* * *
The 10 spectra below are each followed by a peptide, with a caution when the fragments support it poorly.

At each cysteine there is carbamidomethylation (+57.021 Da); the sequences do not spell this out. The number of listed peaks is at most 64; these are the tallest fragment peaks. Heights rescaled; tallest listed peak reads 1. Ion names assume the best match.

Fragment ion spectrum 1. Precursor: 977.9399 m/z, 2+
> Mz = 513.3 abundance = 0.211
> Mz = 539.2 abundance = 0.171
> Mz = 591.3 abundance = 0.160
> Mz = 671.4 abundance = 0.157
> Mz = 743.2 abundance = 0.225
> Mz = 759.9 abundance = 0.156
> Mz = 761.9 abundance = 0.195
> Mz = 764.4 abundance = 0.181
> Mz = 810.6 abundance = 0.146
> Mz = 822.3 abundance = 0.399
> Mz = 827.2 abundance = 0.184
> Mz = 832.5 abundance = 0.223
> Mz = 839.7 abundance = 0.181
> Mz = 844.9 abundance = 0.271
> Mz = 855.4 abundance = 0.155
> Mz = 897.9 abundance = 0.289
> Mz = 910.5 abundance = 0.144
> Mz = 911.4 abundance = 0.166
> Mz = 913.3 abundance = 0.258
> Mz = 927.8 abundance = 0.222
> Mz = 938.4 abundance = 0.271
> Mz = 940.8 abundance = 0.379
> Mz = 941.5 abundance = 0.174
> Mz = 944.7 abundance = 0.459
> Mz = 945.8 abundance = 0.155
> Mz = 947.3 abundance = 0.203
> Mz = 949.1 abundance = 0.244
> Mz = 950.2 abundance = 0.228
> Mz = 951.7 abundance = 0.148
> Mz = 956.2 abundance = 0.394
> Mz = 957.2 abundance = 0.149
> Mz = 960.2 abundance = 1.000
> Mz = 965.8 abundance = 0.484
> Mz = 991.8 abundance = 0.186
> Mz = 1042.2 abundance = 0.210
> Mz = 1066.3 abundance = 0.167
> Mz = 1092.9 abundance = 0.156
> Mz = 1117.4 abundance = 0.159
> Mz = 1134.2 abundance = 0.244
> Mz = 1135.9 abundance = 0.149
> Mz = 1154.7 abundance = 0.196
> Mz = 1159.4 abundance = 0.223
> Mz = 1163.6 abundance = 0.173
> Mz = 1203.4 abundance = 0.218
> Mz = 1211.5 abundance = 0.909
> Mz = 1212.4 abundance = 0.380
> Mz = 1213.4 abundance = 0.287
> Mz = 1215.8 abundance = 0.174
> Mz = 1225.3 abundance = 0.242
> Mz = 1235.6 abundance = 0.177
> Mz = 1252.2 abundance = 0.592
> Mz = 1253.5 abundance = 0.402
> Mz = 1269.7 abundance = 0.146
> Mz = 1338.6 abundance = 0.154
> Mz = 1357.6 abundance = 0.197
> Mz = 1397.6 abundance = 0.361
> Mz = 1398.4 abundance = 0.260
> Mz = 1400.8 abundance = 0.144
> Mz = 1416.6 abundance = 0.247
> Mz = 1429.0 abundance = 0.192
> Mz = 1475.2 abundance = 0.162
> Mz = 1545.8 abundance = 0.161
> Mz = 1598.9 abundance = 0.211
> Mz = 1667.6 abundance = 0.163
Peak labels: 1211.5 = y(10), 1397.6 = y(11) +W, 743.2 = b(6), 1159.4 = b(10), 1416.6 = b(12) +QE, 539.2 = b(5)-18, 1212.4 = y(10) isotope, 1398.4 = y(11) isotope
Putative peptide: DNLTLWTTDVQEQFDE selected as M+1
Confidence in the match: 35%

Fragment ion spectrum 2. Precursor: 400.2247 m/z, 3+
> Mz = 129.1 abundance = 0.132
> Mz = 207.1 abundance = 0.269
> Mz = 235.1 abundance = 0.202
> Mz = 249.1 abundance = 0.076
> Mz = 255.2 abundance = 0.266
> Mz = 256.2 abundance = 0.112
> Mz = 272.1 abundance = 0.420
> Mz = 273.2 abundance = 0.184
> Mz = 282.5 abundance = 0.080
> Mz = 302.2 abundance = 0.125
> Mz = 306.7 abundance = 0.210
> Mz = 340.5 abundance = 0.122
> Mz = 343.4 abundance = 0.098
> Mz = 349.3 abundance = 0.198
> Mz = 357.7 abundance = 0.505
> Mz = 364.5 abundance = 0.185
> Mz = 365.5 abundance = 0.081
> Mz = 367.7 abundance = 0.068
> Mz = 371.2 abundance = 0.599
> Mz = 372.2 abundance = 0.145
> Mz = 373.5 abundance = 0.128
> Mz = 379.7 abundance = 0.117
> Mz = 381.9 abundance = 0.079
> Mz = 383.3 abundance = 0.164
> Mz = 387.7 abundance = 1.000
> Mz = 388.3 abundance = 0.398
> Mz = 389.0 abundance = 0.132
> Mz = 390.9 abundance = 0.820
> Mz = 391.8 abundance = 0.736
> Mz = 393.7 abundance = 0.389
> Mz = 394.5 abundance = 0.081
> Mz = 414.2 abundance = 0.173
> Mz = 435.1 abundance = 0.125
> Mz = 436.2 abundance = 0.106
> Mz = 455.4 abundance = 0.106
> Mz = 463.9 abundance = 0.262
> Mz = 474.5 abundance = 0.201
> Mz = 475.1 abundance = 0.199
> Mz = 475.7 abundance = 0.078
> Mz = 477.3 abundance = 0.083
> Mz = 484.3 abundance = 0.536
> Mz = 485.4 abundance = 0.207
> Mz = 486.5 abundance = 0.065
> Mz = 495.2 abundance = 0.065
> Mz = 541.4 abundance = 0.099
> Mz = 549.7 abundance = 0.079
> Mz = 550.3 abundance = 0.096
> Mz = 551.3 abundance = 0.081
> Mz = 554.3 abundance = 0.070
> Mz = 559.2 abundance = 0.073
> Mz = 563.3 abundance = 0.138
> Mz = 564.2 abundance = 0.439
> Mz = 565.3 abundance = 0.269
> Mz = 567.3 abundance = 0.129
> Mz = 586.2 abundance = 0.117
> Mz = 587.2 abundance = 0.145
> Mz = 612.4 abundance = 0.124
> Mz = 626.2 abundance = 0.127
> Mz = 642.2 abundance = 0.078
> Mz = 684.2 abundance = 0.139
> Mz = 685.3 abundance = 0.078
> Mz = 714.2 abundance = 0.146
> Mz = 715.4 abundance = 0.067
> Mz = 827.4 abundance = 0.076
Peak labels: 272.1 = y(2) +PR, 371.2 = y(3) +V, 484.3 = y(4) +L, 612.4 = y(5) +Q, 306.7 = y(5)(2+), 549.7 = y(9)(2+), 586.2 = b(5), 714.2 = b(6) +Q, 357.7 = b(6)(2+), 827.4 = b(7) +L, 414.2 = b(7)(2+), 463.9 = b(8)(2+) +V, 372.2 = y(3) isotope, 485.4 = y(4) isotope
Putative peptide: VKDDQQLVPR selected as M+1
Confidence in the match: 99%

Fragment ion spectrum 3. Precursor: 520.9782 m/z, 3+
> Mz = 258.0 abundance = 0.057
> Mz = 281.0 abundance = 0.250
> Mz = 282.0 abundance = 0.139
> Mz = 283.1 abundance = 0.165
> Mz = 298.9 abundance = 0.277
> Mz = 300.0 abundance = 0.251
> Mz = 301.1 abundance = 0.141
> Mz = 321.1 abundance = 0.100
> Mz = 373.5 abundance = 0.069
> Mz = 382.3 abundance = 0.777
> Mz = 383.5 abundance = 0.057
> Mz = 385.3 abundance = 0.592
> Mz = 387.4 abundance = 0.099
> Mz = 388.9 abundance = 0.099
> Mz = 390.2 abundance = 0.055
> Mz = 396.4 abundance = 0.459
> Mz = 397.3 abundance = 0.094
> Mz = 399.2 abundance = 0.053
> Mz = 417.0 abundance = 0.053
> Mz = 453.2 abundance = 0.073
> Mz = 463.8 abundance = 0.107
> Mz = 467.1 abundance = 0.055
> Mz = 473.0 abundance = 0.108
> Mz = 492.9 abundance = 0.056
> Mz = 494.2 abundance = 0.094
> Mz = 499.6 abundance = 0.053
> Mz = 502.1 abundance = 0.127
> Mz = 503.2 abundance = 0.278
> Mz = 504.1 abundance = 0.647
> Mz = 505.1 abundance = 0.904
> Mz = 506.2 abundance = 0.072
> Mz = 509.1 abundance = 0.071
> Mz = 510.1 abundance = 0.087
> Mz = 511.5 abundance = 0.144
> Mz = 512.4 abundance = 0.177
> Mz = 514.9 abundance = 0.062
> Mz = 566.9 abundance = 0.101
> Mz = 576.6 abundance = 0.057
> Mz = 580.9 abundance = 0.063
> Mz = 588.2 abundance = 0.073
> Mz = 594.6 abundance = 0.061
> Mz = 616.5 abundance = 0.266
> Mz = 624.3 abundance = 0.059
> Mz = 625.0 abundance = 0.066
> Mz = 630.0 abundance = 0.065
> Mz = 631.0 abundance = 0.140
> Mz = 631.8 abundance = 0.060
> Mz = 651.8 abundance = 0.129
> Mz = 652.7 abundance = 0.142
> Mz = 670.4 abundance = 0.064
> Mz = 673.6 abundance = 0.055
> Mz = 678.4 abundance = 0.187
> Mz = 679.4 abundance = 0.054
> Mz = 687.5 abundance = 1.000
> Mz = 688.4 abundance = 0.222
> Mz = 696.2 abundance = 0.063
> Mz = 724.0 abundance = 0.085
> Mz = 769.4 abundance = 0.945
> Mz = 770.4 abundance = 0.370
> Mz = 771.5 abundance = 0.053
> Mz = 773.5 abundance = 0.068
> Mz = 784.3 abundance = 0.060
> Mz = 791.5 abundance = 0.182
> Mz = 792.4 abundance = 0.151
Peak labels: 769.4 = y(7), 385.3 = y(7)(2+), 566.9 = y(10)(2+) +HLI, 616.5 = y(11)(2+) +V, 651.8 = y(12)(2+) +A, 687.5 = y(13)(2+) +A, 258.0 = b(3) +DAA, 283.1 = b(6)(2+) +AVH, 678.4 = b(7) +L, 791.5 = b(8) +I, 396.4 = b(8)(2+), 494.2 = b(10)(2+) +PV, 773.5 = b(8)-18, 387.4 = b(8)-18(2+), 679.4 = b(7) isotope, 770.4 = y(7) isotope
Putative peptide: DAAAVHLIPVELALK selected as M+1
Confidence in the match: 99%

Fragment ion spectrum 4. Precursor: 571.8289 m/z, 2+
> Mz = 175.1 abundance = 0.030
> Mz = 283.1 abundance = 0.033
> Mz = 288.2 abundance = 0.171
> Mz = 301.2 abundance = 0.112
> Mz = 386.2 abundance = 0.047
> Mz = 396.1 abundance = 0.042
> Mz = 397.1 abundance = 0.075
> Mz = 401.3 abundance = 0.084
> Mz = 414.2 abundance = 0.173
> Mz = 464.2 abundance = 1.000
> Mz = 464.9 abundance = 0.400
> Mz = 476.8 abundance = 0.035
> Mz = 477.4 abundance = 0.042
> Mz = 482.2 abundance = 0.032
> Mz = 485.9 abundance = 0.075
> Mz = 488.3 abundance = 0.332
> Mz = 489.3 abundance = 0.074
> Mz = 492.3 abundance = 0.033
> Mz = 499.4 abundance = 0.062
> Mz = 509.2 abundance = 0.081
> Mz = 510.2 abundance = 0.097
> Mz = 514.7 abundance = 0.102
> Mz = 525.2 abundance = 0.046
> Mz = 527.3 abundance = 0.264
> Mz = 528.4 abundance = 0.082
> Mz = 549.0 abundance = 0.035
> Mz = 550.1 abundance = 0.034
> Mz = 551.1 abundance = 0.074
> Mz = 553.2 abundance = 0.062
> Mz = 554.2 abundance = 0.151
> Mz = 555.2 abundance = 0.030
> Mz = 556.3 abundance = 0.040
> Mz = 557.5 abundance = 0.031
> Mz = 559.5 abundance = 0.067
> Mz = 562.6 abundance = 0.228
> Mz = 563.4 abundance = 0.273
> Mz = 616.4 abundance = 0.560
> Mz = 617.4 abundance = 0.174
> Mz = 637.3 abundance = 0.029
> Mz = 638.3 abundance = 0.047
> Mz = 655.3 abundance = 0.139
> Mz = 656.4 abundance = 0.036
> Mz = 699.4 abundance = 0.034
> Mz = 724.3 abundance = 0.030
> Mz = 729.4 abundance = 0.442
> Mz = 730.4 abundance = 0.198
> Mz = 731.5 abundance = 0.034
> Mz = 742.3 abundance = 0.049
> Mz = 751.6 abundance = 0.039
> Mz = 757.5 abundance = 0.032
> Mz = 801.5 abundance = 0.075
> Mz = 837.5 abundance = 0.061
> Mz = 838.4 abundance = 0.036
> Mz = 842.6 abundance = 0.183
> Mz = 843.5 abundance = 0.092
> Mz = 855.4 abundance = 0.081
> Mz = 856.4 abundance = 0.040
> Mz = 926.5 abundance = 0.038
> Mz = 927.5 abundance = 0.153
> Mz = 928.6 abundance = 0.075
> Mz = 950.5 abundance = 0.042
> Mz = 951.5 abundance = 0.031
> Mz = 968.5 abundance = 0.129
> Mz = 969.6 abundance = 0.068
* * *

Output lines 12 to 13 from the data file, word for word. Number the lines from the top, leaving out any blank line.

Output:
> Mz = 810.6 abundance = 0.146
> Mz = 822.3 abundance = 0.399